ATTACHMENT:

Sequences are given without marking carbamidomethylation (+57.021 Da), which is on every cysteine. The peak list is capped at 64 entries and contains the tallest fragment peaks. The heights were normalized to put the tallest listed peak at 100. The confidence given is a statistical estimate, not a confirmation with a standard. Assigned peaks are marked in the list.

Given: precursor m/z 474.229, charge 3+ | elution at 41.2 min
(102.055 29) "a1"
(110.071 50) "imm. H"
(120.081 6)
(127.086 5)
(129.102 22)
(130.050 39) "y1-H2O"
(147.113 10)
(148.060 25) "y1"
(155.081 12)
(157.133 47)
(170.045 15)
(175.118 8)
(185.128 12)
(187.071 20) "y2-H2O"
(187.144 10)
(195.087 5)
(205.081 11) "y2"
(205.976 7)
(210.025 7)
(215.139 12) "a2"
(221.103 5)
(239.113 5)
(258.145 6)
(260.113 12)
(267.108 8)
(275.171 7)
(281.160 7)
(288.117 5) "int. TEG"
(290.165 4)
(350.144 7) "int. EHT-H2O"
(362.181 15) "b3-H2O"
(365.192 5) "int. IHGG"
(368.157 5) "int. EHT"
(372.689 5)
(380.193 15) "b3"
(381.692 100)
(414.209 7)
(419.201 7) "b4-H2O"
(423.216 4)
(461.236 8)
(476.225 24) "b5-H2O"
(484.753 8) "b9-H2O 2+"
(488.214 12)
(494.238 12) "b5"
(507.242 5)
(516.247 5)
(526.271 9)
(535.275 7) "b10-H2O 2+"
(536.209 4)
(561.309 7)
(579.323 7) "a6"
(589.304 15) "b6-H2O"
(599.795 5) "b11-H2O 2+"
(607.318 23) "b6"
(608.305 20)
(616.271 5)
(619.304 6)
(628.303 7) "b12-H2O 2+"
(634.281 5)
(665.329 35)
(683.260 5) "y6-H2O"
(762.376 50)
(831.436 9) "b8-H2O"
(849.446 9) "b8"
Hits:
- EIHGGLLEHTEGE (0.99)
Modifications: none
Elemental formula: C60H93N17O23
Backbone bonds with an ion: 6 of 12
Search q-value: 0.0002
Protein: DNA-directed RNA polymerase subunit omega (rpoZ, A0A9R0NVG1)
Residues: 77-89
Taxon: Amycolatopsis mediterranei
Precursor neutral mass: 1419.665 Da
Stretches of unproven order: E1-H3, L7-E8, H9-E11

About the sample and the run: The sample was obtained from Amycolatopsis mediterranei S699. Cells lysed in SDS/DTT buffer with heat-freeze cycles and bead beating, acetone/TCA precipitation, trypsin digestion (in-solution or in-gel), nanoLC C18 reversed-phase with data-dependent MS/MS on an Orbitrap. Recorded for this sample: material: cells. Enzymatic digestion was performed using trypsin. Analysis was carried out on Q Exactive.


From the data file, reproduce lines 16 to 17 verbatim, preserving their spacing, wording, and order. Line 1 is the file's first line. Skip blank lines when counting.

(187.071 20) "y2-H2O"
(187.144 10)